House Judiciary Subcommittee to Host Hearing on Right to Repair Issues


Congressman Darrell Issa (R-Calif.) has scheduled a House Judiciary Subcommittee hearing for July 18 on the need for a federal law that will protect the right to repair vehicles.

Currently, there are two bills in Congress that target the issue of right to repair: The REPAIR Act and the SMART Act, which was introduced by Congressman Issa.  

The July 18 hearing is expected to focus on The SMART Act (H.R. 1707), which seeks to narrowly amend patent law to reduce from 15 to 2.5 years the time that automakers can enforce design patents against alternative parts manufacturers on vehicle parts like side mirrors, quarter panels, and bumpers.

It is anticipated that during this hearing lawmakers could discuss The REPAIR Act, H.R. 906, which NATSO supports. 

H.R. 906, which falls under the jurisdiction of the House Energy and Commerce Committee, would level the playing field for independent repair shops, including NATSO members, by providing them with access to the diagnostic information needed to identify and repair mechanical issues with commercial motor vehicles. The REPAIR Act would promote choice and competition.

NATSO in May 2023 testified before the House Highways and Transit Subcommittee in support of Right to Repair and the need for the independent repair industry to access critical repair tools and information so that owners and operators of commercial motor vehicles will have access to affordable and quality vehicle repair.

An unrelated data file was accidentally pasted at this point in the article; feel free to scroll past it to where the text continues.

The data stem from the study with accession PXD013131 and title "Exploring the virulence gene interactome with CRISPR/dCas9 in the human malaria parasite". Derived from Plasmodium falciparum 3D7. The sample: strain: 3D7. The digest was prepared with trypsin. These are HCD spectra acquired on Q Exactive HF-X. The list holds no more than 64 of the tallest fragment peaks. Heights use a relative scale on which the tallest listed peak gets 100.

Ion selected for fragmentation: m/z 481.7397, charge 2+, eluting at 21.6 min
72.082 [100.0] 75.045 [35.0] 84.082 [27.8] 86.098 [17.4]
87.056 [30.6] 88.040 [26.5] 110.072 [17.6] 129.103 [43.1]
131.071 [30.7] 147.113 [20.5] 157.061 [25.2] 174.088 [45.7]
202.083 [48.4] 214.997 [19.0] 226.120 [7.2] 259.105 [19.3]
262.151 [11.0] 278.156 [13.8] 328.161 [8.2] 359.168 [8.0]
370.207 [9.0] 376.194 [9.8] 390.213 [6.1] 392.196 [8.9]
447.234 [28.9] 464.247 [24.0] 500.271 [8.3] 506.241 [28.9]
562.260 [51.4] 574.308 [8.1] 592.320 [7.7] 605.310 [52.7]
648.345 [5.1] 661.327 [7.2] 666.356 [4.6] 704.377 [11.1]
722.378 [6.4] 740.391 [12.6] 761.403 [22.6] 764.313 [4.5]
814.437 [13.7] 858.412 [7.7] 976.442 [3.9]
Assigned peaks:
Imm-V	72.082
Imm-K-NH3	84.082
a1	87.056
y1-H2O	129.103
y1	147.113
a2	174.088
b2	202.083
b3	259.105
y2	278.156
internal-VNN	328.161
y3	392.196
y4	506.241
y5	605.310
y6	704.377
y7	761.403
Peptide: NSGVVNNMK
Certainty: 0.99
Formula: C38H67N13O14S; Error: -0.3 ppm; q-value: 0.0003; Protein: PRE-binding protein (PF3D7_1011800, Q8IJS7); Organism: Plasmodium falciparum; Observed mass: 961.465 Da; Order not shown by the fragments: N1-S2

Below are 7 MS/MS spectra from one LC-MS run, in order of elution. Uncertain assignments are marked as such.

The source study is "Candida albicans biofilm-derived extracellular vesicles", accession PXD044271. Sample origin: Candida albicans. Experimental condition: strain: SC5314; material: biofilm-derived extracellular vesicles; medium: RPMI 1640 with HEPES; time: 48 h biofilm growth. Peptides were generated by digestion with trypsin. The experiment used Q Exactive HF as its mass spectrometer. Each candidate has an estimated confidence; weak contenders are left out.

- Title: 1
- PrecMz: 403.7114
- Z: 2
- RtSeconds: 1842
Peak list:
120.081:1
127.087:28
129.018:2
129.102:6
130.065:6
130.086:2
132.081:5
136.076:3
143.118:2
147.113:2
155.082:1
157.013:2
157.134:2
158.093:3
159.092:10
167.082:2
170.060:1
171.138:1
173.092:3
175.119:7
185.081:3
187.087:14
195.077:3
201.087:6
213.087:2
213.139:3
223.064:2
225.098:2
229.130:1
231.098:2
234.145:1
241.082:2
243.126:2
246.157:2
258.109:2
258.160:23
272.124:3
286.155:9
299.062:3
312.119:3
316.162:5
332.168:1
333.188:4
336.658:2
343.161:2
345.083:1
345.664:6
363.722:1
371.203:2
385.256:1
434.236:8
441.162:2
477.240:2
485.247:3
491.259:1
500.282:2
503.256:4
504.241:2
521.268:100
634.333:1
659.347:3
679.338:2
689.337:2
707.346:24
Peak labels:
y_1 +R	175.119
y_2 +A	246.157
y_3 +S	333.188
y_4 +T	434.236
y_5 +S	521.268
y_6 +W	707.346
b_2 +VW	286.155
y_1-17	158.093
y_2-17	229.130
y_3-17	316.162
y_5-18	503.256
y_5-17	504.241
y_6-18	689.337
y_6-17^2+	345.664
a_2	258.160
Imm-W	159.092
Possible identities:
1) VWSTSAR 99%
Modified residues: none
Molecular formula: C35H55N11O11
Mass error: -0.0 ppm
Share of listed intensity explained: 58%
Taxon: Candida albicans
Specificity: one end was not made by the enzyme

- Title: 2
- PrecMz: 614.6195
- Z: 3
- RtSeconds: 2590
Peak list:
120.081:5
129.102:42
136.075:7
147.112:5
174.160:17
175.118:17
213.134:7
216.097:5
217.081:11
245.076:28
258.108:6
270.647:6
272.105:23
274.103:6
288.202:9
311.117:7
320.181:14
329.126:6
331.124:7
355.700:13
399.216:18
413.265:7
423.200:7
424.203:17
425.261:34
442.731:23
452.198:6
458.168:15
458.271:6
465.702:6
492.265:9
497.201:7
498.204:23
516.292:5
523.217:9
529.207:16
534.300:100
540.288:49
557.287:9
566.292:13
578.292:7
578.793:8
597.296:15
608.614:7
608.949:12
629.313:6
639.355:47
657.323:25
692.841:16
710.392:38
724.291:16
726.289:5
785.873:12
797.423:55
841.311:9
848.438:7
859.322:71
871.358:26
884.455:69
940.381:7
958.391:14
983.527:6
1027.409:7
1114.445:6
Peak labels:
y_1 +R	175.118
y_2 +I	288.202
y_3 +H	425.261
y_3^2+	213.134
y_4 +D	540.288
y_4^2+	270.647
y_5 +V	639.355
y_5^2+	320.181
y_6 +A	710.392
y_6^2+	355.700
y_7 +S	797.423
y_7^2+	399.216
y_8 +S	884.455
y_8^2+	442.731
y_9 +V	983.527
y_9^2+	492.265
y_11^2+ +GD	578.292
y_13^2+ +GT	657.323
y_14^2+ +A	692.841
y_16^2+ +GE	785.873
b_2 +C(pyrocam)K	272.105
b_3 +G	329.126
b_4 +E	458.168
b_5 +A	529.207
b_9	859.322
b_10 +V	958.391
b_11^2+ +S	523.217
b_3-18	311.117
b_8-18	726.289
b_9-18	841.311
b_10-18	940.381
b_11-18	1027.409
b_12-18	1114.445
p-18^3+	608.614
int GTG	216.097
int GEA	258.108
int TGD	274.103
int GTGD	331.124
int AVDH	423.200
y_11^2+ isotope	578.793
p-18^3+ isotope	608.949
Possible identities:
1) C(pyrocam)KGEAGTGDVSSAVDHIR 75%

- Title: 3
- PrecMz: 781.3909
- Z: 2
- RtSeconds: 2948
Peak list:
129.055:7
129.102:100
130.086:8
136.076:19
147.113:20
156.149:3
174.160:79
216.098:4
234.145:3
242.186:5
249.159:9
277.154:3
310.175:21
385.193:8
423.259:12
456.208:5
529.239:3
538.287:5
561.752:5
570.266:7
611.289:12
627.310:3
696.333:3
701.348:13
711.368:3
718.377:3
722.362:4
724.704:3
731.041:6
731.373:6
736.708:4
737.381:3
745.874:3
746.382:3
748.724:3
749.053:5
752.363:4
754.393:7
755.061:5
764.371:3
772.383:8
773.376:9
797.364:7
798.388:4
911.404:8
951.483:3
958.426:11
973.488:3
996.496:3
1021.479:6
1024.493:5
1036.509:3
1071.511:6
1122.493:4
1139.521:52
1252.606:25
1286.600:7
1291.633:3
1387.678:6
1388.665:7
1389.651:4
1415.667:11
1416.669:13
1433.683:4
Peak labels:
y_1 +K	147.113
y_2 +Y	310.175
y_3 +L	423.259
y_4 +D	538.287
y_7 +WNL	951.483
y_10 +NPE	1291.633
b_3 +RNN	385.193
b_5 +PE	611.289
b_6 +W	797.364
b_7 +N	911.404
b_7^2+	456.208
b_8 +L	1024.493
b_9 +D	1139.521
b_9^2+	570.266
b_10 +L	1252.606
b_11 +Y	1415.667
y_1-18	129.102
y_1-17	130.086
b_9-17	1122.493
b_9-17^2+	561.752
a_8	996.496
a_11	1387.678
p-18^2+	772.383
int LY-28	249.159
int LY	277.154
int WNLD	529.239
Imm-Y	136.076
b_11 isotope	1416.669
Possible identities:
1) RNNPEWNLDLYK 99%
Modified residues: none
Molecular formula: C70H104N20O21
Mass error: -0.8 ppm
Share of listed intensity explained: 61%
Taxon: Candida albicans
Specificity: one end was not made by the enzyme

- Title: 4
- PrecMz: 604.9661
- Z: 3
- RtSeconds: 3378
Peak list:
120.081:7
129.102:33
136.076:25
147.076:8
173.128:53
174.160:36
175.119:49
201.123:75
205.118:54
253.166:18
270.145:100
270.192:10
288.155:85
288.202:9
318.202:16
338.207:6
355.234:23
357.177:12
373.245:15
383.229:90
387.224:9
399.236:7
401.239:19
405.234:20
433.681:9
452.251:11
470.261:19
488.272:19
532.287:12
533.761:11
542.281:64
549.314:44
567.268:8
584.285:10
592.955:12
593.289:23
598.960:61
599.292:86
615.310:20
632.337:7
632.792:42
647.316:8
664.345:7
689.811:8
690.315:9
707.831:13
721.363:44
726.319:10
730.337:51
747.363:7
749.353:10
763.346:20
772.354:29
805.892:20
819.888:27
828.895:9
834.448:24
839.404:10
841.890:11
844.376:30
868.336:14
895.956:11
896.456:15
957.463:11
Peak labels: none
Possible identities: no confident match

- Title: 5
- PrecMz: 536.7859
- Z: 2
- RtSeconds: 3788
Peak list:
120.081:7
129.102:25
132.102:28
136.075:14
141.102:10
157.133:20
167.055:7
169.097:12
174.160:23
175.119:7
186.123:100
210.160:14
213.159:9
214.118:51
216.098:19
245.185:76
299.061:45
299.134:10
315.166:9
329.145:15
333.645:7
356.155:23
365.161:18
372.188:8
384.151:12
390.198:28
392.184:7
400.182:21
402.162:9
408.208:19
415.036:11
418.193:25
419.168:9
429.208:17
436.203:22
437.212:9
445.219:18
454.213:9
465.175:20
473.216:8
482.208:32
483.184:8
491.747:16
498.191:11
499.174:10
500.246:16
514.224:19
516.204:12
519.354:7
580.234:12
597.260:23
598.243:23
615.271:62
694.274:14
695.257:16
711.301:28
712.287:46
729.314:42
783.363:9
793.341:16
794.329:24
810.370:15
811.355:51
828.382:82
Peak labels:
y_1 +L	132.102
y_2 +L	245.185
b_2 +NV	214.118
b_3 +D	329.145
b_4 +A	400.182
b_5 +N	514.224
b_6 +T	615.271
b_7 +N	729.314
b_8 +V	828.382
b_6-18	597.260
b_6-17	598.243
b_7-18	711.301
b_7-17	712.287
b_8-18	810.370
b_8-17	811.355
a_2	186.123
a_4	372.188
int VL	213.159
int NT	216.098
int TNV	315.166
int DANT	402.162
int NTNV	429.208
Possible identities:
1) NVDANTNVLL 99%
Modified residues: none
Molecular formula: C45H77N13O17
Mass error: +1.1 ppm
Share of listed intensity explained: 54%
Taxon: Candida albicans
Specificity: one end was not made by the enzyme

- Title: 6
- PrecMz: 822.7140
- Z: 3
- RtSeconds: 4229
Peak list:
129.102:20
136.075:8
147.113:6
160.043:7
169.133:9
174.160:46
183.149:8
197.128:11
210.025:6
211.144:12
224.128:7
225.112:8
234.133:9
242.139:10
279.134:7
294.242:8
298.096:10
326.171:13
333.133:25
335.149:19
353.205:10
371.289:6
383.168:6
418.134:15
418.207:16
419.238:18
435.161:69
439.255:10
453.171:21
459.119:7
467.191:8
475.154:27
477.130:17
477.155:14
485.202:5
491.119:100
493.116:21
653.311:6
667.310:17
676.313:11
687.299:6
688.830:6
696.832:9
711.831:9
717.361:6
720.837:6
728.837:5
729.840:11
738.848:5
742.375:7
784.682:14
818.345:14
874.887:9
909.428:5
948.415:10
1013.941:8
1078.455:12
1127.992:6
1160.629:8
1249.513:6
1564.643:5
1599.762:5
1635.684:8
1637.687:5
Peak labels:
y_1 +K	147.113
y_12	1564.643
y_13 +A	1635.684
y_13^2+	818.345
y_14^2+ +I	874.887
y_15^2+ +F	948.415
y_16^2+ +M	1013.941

Multiple events in recent days have promoted the Judiciary subcommittee to host this hearing.

  1. On July 11 the Auto Alliance announced a Memorandum of Understanding with the Automotive Service Association, the Society of Collision Repair Specialists and Alliance for Automotive Innovation affirming a 2014 national agreement on automotive right-to-repair which states that “independent repair facilities shall have access to the same diagnostic and repair information that auto manufacturers make available to authorized dealer networks.” Many groups working to advance federal legislative fix to the Right to Repair issue think this pact undermines the ongoing efforts in Congress to pass a comprehensive bill that would provide greater protection for consumers.
  2. The U.S. Court of Appeals for the Federal Circuit on June 30 said it would hear a challenge by LKQ Corporation v. GM Global Technology Operations LLC, which questions the current standard of non-obviousness that is applied to design patents.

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